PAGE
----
Dick Rankins, the owner of Alaska-based Sleipner Transport, said the COVID-19 vaccine mandate for Americans going through Canada has already had a big impact on his business.
Since Jan. 15, when it went into effect, he estimates he’s lost 80% of his drivers. This past weekend, he said, he couldn’t find a driver to pick up a load from the Lower 48 to haul up to Alaska.
“That’s the first load I’ve missed in 22 years,” he said.
His company, headquartered in Eagle River, specializes in hauling fresh produce up the Alcan Highway through Canada to stock Alaska shelves. The freight from that load still made it to Alaska, said Rankins, but at a significantly higher price since it was shipped on an airplane instead of overland.
Rankins said he wants Canada to get rid of its requirement that truckers be vaccinated to cross the border. Others in the industry do too, as do some politicians, including a group of more than two dozen Alaska state legislators. They argue that the mandate is leading to driver shortages that could have a major impact on the price of everything from beef at the grocery store in Anchorage to hay for livestock in the Mat-Su to earth-moving equipment for the oil industry on the North Slope.
But on the other side, Prime Minister Justin Trudeau of Canada has argued the vaccine mandate is intended to slow the spread of COVID-19 and said conservative politicians’ claims that its disrupting the supply chain and increasing inflation are “fear mongering,” reported Reuters.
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It’s not clear exactly how many Alaska truckers have quit over the mandate.
Alaska’s Sleipner Transport likely represents a more extreme case of staffing impacts based on the American Trucking Association’s vaccination estimates.
The national association says about 60% of American truckers have at least two doses of a COVID-19 vaccine. Joe Michel, president of the Alaska Trucking Association, suspects Alaska truckers have a similar vaccination rate, though there’s no precise data. He said many who are unvaccinated don’t stop working, they just find new jobs hauling cargo within the state where there’s already a high demand for qualified drivers.
“I don’t want to say the sky is falling, it’s just an extreme inconvenience for no good reason,” said Michel. “Of all the different ways to put hiccups in the supply chain, this just seems like a real silly one.”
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The issue caught the attention of a bipartisan group of 28 state lawmakers including Rep. Ken McCarty, R-Eagle River, who helped pen letters last week to the White House and Trudeau asking to pause the mandate. They said that the trucking industry is critical for Alaskans, and drivers pose little risk to communities they pass through.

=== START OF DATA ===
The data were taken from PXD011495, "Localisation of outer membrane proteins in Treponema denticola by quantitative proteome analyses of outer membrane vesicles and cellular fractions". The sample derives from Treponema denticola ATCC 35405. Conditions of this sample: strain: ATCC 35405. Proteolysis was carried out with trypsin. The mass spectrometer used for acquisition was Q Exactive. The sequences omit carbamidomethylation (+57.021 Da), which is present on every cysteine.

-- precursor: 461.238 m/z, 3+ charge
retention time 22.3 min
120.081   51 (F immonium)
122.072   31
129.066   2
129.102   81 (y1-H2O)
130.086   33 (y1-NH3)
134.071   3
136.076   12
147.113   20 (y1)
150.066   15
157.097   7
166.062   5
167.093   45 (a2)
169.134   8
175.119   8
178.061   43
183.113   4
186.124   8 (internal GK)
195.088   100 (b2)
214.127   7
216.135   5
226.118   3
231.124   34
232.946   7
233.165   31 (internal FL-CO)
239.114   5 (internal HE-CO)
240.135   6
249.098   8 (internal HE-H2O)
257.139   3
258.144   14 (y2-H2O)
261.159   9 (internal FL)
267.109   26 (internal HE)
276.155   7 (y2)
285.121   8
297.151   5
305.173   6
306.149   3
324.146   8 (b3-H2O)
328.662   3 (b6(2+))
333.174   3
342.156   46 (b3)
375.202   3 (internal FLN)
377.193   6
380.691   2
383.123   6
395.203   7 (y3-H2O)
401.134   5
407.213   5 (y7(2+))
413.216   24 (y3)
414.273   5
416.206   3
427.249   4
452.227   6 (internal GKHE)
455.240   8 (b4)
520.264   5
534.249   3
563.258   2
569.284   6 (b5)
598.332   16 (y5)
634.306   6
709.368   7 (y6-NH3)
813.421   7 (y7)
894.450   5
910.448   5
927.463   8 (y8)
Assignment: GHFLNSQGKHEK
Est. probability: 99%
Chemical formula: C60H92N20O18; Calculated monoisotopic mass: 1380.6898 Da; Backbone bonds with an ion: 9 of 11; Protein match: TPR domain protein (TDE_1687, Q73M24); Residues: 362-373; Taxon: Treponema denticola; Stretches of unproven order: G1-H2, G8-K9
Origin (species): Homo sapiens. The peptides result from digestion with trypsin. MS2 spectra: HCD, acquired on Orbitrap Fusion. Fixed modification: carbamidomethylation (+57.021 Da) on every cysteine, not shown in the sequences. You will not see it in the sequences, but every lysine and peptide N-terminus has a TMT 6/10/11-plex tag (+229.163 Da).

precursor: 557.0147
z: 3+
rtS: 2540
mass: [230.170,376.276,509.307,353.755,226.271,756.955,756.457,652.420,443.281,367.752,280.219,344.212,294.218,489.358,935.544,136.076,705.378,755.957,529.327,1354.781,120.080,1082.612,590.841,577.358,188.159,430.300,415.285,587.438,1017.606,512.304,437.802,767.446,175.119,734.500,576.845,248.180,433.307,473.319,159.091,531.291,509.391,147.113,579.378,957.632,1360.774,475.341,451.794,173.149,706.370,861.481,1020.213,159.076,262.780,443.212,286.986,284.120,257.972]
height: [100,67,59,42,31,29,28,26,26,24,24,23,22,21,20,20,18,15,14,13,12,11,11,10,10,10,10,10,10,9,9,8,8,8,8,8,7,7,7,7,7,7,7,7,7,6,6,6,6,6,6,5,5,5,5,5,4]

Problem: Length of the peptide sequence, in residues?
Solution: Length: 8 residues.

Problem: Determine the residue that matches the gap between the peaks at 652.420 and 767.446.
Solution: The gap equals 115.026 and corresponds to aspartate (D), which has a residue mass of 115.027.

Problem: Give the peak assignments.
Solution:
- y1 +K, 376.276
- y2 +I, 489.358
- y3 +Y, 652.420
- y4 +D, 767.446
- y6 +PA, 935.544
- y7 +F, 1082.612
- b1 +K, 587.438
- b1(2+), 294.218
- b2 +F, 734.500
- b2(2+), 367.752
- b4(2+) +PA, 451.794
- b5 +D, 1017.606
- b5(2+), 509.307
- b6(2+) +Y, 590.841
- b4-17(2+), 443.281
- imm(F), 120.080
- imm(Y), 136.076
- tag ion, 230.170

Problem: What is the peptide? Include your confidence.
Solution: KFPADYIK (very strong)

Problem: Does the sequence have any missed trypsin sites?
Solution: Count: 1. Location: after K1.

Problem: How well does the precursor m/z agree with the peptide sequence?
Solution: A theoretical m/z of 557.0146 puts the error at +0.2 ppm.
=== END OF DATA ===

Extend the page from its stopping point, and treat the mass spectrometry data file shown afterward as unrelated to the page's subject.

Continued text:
“They stay in the truck, and they drive right through, and the only time that will stop is for fuel or go to the bathroom,” said McCarty. “Even if they rest, they can be in their cab.”
So far, lawmakers haven’t gotten any signs from President Joe Biden or Trudeau that they intend to lift the rule, even as a caravan of big rigs carrying hundreds truckers descends on Ottawa in protest. Biden and Trudeau have argued that the mandate will ultimately keep drivers on the road by preventing illness or death that COVID-19 can cause.
But people in the industry said they haven’t heard of many truckers getting vaccinated in order to haul a cross-border load.
“I don’t think the mandates are forcing many truckers at all to do that because everybody, every company needs another experienced driver,” said Michel.
Economists, meanwhile, say it’s hard to pin down the exact impact the vaccine requirement will have on the average Alaskan both because of the dearth of data on the number of truckers who have quit over the requirement, and because shippers aren’t required to disclose what’s in their containers.
“It becomes a bit of a guessing game,” said Darren Prokop, a logistics professor at the University of Alaska Anchorage.
Prokop said industries impacted could range from the oil and gas sector, which hauls some big equipment on the highway through Canada, to moving companies, particularly those moving military members and their families.
As for groceries and other supplies, Prokop said researchers do know that 80% of all consumer goods pass through either the Port of Alaska in Anchorage or the port in Whittier. That includes most food at the grocery store, but some unknown percentage of fresh produce gets hauled up the highway through Canada.
“It’s a trickle, but nonetheless, still significant,” said Prokop.
With fewer truckers, he said, there could be delays getting those supplies to Alaska, and likely higher prices.
That’s already playing out for some companies, like 49th Freight based in Anchorage. Clyde Carey, the owner, says even before the vaccine requirement, driver shortages forced him to make a double-digit percent increase in the prices he pays drivers to haul a load through Canada.
He said that trend of increasing prices is likely to continue.
“I just don’t see right now why it wouldn’t unless the vaccine mandate is lifted, or things start to cool off at the port and Lower 48,” he said.
Carey said he doesn’t have much choice but to pass that on to the buyers.
“It’s going to definitely cause pricing here on the stuff that we buy,” he said.